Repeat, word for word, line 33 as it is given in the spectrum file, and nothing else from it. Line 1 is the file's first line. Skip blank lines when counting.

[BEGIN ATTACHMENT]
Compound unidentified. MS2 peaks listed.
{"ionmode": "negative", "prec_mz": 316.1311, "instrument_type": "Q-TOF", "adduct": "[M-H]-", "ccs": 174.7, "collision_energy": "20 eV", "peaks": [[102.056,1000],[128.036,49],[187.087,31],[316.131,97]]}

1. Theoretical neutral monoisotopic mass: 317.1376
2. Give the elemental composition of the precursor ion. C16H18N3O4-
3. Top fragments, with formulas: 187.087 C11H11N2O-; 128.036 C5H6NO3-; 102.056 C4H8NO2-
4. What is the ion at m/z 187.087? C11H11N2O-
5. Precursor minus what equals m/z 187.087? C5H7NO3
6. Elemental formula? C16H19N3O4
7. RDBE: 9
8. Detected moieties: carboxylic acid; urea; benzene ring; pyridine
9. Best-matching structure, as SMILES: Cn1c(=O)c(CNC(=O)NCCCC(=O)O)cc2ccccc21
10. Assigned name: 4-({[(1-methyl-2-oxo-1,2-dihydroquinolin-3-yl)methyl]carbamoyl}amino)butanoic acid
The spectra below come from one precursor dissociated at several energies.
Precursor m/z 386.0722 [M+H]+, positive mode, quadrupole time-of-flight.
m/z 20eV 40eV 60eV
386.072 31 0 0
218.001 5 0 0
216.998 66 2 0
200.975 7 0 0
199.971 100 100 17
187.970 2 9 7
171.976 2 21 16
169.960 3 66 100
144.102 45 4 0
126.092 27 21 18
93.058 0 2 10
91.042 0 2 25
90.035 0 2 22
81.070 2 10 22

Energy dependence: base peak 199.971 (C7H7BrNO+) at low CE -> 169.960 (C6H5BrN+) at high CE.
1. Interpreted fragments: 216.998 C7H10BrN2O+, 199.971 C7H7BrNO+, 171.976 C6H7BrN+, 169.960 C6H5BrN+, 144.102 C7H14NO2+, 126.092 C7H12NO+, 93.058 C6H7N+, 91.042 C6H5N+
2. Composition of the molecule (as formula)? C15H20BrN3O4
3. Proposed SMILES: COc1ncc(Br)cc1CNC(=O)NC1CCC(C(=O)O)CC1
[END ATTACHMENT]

3. Proposed SMILES: COc1ncc(Br)cc1CNC(=O)NC1CCC(C(=O)O)CC1